Sats leak: Spelling test was published online 'by rogue marker'

The leak is the latest in a series of errors made over this year's controversial new national curriculum tests

Rachael Pells
Tuesday 10 May 2016 09:22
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Primary school children aged 6 and 7 will sit exams for a week in May
Primary school children aged 6 and 7 will sit exams for a week in May

A grammar, punctuation and spelling test due to be taken by 600,000 primary school children today has been leaked online by a “rogue marker”, officials have confirmed.

The answers to the national curriculum paper appeared for four hours on a password protected website.

The Department for Education said the leak was a deliberate error caused by an “active campaign by those people opposed to our reforms to undermine these tests”.

It is the second time within three weeks that an exam paper has been published online.

A spokesperson said: “The site can only be accessed by Pearson's approved markers, all of whom are under secure contract.”

”Any distribution of materials constitutes a clear breach of that contract.”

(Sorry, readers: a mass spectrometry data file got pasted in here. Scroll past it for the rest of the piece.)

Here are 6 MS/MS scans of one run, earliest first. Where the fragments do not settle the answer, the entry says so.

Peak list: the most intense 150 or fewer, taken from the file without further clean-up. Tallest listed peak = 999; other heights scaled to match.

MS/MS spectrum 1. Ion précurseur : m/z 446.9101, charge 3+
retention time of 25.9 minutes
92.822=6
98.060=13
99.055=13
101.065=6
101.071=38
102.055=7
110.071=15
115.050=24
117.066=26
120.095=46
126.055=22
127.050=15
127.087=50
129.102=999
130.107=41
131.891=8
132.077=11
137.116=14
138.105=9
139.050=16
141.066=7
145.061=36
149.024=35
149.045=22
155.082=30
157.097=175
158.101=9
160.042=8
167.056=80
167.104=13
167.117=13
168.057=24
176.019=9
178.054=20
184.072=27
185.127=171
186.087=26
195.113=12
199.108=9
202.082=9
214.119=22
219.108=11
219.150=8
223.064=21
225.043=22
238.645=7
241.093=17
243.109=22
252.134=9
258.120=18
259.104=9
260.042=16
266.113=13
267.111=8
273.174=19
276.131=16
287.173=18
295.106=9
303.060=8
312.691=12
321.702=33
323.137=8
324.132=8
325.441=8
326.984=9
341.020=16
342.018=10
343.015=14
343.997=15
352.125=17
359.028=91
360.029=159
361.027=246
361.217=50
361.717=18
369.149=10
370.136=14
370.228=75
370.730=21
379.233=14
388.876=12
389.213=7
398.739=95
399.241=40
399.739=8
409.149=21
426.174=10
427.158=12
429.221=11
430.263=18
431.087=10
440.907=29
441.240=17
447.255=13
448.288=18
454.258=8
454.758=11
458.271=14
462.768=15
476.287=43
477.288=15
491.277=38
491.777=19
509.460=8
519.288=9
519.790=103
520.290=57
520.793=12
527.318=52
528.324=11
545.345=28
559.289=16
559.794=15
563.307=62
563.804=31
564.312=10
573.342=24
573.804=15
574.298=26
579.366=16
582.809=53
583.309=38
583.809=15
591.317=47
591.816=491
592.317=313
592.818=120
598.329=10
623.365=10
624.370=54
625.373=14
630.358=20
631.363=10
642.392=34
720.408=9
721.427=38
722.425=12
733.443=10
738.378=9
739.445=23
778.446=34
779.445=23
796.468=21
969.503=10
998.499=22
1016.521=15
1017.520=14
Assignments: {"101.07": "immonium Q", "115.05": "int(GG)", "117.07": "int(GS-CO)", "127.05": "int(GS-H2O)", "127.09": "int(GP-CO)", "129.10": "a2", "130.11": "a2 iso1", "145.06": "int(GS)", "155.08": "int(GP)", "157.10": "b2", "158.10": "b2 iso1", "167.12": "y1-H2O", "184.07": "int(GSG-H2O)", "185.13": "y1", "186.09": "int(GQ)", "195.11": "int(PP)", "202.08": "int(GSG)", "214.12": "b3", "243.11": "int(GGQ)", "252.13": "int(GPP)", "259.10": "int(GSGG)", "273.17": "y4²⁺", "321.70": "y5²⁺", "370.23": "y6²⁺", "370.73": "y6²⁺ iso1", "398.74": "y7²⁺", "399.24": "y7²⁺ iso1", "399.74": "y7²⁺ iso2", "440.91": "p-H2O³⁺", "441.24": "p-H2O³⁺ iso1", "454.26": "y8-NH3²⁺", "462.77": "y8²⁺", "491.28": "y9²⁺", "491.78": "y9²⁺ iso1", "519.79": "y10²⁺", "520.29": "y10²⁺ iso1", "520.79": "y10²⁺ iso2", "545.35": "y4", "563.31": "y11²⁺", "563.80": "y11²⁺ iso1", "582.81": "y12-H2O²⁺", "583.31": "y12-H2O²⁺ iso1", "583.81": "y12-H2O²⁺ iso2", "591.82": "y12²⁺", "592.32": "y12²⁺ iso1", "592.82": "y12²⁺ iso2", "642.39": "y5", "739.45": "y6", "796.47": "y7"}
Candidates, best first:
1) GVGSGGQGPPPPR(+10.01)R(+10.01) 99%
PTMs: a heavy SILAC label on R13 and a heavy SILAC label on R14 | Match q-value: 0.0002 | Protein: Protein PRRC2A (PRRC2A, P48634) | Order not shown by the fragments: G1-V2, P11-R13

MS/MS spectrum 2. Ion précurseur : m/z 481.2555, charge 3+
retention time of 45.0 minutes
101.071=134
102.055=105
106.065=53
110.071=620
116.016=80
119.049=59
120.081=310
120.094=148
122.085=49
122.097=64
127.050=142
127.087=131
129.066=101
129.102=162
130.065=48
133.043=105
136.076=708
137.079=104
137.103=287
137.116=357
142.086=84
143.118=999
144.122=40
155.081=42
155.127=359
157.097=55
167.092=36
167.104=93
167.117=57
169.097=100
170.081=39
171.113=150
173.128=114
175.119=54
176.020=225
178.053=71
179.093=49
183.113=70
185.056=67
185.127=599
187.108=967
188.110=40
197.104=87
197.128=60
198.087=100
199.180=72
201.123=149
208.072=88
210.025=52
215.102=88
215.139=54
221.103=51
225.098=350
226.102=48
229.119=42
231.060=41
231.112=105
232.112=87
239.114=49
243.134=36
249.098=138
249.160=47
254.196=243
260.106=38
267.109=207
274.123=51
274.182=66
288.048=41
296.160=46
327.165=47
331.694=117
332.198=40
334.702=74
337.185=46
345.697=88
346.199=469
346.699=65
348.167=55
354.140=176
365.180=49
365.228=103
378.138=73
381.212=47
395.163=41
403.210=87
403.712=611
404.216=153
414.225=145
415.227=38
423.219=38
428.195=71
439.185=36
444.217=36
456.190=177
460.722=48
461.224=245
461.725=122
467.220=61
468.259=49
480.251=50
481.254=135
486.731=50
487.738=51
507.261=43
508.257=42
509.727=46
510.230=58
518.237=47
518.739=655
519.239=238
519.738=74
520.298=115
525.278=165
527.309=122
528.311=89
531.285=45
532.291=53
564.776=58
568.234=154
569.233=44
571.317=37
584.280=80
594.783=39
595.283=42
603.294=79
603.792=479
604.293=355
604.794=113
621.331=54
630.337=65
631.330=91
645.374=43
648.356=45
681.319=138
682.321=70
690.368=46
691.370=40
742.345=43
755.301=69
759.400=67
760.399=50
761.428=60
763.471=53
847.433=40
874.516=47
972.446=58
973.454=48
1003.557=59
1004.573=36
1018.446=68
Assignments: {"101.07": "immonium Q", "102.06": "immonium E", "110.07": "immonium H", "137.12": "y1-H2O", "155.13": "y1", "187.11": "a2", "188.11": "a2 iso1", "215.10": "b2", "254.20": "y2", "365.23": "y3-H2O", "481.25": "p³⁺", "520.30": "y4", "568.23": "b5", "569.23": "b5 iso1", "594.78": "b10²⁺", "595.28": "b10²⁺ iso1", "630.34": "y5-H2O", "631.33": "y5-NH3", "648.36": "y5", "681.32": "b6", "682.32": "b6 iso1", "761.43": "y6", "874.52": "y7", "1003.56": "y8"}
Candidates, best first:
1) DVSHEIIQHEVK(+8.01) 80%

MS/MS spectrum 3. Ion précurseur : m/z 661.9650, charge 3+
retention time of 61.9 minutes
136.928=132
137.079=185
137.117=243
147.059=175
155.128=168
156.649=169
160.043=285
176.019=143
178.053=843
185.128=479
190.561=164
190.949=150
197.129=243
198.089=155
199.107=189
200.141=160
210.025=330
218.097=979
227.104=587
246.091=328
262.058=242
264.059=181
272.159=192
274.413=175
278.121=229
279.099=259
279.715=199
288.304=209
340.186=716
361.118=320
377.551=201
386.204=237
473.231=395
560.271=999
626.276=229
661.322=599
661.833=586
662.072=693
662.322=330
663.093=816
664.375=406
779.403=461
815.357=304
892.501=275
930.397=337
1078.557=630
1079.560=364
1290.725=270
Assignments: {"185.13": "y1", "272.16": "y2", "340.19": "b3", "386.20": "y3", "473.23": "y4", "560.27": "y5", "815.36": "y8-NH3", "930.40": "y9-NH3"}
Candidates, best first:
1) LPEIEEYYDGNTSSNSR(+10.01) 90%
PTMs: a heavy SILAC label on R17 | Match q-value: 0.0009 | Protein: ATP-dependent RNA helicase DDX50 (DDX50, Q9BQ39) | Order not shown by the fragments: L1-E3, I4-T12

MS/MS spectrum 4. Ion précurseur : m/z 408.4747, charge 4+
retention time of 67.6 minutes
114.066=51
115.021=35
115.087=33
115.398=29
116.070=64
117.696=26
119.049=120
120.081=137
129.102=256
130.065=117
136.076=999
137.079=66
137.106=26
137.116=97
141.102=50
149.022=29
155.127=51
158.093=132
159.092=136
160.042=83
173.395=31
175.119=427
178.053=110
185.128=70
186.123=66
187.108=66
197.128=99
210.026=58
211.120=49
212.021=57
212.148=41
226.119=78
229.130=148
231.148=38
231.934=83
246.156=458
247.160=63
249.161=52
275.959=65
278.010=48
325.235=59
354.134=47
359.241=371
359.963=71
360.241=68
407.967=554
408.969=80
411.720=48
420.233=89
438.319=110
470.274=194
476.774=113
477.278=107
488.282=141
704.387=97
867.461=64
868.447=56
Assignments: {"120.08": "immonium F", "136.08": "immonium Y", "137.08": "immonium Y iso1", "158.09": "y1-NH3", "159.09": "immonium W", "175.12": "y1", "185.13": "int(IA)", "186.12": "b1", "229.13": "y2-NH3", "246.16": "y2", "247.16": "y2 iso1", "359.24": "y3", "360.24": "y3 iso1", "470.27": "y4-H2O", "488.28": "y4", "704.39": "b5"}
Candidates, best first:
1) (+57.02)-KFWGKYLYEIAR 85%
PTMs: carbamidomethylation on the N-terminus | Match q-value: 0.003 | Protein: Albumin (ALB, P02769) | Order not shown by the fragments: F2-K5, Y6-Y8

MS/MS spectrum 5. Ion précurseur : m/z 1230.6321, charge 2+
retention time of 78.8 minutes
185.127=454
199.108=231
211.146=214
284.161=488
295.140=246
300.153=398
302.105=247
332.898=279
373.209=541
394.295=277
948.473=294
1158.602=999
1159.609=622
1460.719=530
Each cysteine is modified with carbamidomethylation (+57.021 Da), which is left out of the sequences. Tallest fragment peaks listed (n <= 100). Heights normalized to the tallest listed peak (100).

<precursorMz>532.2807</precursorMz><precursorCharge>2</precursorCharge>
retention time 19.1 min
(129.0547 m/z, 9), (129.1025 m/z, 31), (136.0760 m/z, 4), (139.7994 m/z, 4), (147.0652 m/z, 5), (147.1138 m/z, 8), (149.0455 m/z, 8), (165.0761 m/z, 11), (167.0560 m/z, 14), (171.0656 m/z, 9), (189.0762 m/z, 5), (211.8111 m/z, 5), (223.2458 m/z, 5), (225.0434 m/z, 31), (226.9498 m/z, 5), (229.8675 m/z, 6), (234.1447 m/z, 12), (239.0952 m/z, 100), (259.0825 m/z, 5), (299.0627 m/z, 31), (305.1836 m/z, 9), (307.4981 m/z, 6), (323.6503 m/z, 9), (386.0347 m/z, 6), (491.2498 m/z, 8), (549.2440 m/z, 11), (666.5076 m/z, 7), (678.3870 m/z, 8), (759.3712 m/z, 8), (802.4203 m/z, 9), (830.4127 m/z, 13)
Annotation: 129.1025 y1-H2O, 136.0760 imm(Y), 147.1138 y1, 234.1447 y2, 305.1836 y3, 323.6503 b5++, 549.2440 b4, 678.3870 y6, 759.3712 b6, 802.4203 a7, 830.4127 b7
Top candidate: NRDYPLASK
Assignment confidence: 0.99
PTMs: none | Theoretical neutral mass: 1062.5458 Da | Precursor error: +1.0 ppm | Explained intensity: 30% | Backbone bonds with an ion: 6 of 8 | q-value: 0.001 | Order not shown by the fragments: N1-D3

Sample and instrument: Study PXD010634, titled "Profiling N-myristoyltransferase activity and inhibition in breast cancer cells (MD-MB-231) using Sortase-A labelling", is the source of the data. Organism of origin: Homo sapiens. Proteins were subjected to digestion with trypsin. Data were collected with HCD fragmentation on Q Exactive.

While the website was only accessible to a number of markers from the test compilers Pearson, it is believed it could easily have been shared on social media a day before its official release.

Department officials said the test had not been compromised and that pupils must go ahead with sitting the paper on Tuesday.

Last month, a test scheduled for six and seven-year-olds was scrapped after the education department’s testing agency mistakenly included the actual test paper within a bundle of practice material published three months earlier for preparation purposes.

Christine Blower, the general secretary of the National Union of Teachers (NUT), said the national curriculum tests should be scrapped entirely for this year.

“The fact is they are very high stakes,” she said. “They are the wrong tests at the wrong time and now they are compromised.

”We didn't like the tests in the first place, but the fact is the tests are compromised and it just adds to the general sense of chaos, about not just the curriculum but in particular about assessment this year.

“So, we repeat that we think, for this year, the results of these tests should be scrapped and not used for any purpose whatsoever.”

Almost 50,000 parents and teachers have signed a petition calling for a boycott of primary school tests, which have been criticised as “inappropriately complex” compared to previous years’ testing.

The Government has said the tests should not cause pupils stress.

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